An overland route traveled upon— leaving hoof marks and a swale
on the land
bovine animals with four feet, esp. domesticated members of the
genus Bos, as cows and steers
Middle English catel, from Anglo-French katil, chatel personal
property, from Medieval Latin capitale wealth from capitalis of
Middle English trailen, probably from Old French trailler, to hunt
without a foreknown course, from Vulgar Latin trāgulāre, to
make a deer double back and forth, perhaps alteration [influenced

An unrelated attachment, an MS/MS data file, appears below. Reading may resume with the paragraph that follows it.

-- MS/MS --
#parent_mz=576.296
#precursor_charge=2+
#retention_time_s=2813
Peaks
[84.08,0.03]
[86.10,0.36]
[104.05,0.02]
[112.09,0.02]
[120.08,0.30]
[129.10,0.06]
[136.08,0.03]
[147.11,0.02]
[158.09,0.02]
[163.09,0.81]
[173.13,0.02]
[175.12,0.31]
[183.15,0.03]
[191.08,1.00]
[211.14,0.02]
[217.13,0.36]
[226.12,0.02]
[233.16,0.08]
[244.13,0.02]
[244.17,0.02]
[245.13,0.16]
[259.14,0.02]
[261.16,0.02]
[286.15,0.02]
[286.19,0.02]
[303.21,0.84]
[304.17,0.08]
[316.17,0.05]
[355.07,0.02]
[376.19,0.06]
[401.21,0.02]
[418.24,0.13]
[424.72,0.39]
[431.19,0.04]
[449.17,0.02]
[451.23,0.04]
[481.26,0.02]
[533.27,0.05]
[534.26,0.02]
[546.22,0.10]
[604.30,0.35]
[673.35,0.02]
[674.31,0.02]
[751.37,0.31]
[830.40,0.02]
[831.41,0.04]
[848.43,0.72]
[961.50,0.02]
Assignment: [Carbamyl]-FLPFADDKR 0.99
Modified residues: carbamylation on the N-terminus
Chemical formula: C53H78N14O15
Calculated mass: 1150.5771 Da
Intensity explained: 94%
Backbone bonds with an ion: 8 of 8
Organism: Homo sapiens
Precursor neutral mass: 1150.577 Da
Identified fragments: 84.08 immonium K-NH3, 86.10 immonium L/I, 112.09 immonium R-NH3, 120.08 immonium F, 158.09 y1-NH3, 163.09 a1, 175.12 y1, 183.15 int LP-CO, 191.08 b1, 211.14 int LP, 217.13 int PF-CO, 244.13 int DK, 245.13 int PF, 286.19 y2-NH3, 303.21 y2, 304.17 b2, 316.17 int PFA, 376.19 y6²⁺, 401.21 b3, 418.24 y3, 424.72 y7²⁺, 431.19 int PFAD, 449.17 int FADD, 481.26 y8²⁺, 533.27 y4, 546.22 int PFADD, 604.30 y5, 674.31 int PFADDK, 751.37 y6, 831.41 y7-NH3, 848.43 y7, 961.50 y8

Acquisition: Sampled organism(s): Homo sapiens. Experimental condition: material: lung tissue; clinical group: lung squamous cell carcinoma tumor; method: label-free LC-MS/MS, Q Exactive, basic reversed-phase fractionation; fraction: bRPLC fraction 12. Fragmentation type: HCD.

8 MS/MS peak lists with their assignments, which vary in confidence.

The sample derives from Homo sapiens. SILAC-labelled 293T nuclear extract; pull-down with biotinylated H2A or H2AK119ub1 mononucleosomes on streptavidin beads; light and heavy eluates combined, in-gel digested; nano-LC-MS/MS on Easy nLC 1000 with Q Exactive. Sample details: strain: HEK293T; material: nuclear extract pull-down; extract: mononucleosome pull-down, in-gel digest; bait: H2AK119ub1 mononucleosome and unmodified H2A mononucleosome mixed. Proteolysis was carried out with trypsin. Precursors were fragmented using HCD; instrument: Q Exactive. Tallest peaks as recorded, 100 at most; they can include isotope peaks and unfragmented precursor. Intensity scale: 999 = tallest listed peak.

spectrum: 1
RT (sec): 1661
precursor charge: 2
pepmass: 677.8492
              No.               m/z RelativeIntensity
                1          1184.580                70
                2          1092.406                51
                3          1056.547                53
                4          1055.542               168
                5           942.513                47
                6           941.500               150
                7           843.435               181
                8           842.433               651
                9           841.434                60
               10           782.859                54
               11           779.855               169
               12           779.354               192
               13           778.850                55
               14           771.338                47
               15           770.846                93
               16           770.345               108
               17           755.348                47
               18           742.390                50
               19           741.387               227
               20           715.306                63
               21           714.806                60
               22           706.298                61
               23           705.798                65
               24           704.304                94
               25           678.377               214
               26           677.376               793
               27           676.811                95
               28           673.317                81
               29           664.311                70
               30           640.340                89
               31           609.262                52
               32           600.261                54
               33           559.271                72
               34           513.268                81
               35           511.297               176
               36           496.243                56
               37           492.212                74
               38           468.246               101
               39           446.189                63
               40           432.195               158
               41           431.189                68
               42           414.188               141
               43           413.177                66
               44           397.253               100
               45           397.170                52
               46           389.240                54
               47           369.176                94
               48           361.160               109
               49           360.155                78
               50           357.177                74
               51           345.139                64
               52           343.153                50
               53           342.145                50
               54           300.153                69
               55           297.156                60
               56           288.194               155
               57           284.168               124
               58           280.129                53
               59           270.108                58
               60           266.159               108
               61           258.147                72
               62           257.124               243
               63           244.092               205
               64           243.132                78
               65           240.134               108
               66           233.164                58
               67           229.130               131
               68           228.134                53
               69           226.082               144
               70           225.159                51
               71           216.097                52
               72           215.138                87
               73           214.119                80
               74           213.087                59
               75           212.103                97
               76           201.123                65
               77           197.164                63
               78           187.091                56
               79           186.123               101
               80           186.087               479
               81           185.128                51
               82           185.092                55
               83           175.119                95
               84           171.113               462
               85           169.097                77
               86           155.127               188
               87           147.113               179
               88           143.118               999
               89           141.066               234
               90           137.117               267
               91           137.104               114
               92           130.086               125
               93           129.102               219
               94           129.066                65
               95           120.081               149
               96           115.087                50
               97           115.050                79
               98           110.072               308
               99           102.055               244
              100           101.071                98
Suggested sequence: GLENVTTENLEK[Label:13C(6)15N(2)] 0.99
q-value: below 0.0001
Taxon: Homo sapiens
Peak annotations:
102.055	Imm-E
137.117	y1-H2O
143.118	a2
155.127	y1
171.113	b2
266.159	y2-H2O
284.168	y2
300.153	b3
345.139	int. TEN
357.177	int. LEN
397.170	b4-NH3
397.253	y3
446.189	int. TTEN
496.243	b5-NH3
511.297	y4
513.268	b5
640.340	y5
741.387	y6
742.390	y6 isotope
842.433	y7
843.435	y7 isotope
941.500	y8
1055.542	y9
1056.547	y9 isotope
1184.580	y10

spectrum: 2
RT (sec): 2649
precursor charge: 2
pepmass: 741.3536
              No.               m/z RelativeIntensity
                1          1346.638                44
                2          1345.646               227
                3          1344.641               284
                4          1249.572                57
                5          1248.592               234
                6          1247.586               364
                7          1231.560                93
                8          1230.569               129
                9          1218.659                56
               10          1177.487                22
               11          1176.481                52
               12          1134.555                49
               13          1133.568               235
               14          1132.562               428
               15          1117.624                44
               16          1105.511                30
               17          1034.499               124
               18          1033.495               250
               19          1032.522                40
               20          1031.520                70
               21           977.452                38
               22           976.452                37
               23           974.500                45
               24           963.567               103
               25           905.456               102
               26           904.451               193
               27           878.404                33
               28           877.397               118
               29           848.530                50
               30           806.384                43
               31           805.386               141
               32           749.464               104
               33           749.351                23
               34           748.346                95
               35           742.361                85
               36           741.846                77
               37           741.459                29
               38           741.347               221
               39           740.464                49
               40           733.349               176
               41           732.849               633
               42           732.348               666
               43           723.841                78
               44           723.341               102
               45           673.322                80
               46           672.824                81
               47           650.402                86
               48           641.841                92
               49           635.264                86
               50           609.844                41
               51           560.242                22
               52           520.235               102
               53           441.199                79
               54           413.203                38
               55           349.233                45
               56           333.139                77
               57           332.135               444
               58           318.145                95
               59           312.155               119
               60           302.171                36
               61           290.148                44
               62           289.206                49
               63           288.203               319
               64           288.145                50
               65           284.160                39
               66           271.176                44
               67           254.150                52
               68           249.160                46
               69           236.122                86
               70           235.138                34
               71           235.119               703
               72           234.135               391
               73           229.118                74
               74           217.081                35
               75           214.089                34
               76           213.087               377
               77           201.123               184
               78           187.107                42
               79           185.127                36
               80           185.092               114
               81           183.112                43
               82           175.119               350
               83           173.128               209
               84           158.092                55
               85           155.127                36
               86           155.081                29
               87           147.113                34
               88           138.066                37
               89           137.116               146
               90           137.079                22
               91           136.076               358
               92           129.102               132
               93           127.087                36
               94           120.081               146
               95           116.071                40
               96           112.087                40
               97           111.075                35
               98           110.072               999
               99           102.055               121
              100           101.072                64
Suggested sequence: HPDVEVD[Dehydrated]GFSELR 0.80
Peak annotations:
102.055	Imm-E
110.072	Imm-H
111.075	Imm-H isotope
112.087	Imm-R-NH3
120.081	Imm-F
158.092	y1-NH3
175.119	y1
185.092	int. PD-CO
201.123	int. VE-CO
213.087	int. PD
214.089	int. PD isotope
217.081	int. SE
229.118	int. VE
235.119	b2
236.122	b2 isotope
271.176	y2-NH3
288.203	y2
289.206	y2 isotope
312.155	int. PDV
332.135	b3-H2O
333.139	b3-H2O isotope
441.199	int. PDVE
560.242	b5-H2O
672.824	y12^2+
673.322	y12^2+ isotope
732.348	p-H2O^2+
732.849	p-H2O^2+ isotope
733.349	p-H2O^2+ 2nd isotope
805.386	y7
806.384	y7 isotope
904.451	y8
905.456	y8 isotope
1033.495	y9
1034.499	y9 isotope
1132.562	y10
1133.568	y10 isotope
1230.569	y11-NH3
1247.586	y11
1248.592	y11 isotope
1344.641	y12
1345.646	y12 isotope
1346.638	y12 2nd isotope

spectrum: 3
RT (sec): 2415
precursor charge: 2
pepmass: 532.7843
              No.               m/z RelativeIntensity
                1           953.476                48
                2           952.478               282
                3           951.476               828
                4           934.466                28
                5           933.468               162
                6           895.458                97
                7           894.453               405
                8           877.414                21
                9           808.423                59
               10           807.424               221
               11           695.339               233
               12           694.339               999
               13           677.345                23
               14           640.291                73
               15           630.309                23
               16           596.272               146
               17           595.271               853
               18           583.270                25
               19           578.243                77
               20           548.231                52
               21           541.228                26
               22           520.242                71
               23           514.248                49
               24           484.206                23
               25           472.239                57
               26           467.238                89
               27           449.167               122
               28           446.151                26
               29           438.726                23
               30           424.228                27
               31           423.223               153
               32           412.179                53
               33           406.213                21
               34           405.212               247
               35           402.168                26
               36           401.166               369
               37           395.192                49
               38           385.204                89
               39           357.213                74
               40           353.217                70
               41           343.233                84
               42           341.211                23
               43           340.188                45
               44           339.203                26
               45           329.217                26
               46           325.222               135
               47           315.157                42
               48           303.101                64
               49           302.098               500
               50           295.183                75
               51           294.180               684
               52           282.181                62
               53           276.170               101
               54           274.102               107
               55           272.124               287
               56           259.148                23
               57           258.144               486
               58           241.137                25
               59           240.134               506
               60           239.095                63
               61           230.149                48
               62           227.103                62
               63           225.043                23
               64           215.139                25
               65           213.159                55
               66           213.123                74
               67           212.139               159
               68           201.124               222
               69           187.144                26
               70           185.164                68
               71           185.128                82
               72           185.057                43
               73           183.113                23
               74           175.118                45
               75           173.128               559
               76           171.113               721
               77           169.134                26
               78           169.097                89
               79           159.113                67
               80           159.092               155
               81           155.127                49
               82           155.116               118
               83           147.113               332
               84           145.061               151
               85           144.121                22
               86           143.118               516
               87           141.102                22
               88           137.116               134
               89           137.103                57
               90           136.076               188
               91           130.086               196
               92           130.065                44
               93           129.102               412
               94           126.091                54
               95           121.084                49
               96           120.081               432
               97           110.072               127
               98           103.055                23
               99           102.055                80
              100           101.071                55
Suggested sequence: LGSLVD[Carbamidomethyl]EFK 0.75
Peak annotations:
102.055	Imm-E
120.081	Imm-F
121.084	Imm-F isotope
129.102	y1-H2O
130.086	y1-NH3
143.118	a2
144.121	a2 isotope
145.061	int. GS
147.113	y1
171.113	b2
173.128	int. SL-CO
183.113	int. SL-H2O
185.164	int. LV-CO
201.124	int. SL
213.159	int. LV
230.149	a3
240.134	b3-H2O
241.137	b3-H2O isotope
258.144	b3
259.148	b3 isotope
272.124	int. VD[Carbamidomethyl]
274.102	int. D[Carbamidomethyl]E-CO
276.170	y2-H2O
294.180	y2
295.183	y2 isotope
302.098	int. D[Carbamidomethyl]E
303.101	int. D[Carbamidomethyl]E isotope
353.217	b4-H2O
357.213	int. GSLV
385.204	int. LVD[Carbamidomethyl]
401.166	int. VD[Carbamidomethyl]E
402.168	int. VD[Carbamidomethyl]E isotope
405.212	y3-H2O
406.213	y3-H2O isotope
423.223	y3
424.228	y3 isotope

by Latin trāgula, dragnet] of Latin trahere, to pull, draw
to circle now the animal— not to hunt— but to drive to slaughter.
walk walk huff huff snort snort— a drover recorded the moanings
of the cattle— where water? where grass? but they poke us on—
dust lifting and falling like pages turning in a journal.
Later my father worked in the stockyards in Kansas. By then
the cattle were transported by train under a lilac cloud in the west.
Later I drive the same route Texas to Kansas circling back and
back again— drawing gasoline from roadside tanks. Myself
driving. Myself driven upon by the weight of measure. Over
old cattle trails— the steady movement of the car— my foot
on the gas pedal— keep them moving.